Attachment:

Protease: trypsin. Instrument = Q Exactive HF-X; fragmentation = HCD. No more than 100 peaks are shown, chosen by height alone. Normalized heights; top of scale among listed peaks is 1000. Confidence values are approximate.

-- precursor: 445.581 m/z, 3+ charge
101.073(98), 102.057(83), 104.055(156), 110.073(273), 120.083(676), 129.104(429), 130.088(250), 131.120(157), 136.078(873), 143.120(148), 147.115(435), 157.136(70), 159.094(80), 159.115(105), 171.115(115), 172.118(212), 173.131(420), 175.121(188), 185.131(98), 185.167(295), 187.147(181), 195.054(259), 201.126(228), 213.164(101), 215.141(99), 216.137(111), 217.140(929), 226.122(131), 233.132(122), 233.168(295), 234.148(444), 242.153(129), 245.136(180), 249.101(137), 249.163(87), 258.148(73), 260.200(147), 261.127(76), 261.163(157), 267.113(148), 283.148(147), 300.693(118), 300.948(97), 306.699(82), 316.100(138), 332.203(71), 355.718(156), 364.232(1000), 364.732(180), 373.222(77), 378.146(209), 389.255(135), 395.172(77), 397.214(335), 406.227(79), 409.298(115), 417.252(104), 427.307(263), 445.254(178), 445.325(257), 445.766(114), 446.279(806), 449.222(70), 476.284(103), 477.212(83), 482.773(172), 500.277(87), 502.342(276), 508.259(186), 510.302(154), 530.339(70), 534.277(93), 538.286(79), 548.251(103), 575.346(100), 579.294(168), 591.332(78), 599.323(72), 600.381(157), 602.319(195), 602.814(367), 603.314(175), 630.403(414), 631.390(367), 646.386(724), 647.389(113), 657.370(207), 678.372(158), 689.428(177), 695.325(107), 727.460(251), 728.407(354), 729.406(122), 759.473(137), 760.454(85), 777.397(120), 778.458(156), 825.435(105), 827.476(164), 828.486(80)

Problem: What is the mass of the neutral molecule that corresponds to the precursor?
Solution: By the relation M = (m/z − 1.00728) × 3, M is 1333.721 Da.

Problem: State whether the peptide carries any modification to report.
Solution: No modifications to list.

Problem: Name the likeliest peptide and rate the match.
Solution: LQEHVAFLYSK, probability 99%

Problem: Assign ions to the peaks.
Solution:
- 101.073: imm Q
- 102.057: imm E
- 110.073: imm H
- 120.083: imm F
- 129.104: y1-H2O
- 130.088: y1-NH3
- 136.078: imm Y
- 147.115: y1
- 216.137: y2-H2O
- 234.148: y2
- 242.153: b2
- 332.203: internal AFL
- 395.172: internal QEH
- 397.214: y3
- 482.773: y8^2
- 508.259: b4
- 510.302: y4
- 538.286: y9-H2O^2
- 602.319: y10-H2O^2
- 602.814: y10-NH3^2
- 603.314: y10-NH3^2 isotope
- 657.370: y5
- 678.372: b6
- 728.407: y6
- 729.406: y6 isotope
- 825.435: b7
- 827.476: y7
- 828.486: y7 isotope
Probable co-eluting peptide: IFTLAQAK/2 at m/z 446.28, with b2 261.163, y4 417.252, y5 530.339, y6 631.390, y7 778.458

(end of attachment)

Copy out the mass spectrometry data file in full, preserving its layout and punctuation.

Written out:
Protease: trypsin. Instrument = Q Exactive HF-X; fragmentation = HCD. No more than 100 peaks are shown, chosen by height alone. Normalized heights; top of scale among listed peaks is 1000. Confidence values are approximate.

-- precursor: 445.581 m/z, 3+ charge
101.073(98), 102.057(83), 104.055(156), 110.073(273), 120.083(676), 129.104(429), 130.088(250), 131.120(157), 136.078(873), 143.120(148), 147.115(435), 157.136(70), 159.094(80), 159.115(105), 171.115(115), 172.118(212), 173.131(420), 175.121(188), 185.131(98), 185.167(295), 187.147(181), 195.054(259), 201.126(228), 213.164(101), 215.141(99), 216.137(111), 217.140(929), 226.122(131), 233.132(122), 233.168(295), 234.148(444), 242.153(129), 245.136(180), 249.101(137), 249.163(87), 258.148(73), 260.200(147), 261.127(76), 261.163(157), 267.113(148), 283.148(147), 300.693(118), 300.948(97), 306.699(82), 316.100(138), 332.203(71), 355.718(156), 364.232(1000), 364.732(180), 373.222(77), 378.146(209), 389.255(135), 395.172(77), 397.214(335), 406.227(79), 409.298(115), 417.252(104), 427.307(263), 445.254(178), 445.325(257), 445.766(114), 446.279(806), 449.222(70), 476.284(103), 477.212(83), 482.773(172), 500.277(87), 502.342(276), 508.259(186), 510.302(154), 530.339(70), 534.277(93), 538.286(79), 548.251(103), 575.346(100), 579.294(168), 591.332(78), 599.323(72), 600.381(157), 602.319(195), 602.814(367), 603.314(175), 630.403(414), 631.390(367), 646.386(724), 647.389(113), 657.370(207), 678.372(158), 689.428(177), 695.325(107), 727.460(251), 728.407(354), 729.406(122), 759.473(137), 760.454(85), 777.397(120), 778.458(156), 825.435(105), 827.476(164), 828.486(80)

Problem: What is the mass of the neutral molecule that corresponds to the precursor?
Solution: By the relation M = (m/z − 1.00728) × 3, M is 1333.721 Da.

Problem: State whether the peptide carries any modification to report.
Solution: No modifications to list.

Problem: Name the likeliest peptide and rate the match.
Solution: LQEHVAFLYSK, probability 99%

Problem: Assign ions to the peaks.
Solution:
- 101.073: imm Q
- 102.057: imm E
- 110.073: imm H
- 120.083: imm F
- 129.104: y1-H2O
- 130.088: y1-NH3
- 136.078: imm Y
- 147.115: y1
- 216.137: y2-H2O
- 234.148: y2
- 242.153: b2
- 332.203: internal AFL
- 395.172: internal QEH
- 397.214: y3
- 482.773: y8^2
- 508.259: b4
- 510.302: y4
- 538.286: y9-H2O^2
- 602.319: y10-H2O^2
- 602.814: y10-NH3^2
- 603.314: y10-NH3^2 isotope
- 657.370: y5
- 678.372: b6
- 728.407: y6
- 729.406: y6 isotope
- 825.435: b7
- 827.476: y7
- 828.486: y7 isotope
Probable co-eluting peptide: IFTLAQAK/2 at m/z 446.28, with b2 261.163, y4 417.252, y5 530.339, y6 631.390, y7 778.458